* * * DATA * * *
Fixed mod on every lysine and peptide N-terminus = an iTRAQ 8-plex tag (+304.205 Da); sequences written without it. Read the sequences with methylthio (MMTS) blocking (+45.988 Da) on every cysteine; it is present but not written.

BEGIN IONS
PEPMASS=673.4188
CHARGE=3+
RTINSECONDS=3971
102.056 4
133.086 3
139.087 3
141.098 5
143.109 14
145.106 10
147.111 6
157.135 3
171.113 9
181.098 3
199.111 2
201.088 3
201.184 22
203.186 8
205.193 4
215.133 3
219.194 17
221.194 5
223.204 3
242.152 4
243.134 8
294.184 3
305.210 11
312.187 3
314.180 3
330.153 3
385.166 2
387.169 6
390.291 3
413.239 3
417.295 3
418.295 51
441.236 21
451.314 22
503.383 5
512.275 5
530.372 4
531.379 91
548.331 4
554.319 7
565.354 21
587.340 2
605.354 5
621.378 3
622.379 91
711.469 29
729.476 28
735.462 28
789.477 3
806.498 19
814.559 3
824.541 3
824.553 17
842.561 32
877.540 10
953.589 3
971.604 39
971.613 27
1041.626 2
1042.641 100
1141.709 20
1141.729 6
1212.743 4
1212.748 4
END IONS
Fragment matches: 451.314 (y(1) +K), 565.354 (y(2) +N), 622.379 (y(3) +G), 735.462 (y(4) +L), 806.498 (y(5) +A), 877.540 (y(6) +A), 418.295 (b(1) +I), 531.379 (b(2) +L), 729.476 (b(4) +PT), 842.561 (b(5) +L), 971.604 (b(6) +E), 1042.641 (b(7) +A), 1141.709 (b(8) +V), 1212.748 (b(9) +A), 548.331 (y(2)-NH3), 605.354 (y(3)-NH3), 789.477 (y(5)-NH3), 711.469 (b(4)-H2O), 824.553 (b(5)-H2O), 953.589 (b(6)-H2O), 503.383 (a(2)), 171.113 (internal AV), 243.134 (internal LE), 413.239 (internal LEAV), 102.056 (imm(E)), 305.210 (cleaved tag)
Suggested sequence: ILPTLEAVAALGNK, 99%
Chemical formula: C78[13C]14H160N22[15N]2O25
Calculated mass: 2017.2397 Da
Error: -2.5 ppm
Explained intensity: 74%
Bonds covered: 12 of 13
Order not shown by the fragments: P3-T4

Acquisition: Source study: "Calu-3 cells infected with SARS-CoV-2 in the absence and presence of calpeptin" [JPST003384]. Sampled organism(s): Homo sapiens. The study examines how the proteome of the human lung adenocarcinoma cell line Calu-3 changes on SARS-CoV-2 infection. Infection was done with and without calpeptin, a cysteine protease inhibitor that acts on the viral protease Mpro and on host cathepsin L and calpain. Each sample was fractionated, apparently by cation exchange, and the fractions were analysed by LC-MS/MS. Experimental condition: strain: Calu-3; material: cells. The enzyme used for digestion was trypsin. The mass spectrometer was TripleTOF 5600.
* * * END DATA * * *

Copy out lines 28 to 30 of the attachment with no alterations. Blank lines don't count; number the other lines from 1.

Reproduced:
305.210 11
312.187 3
314.180 3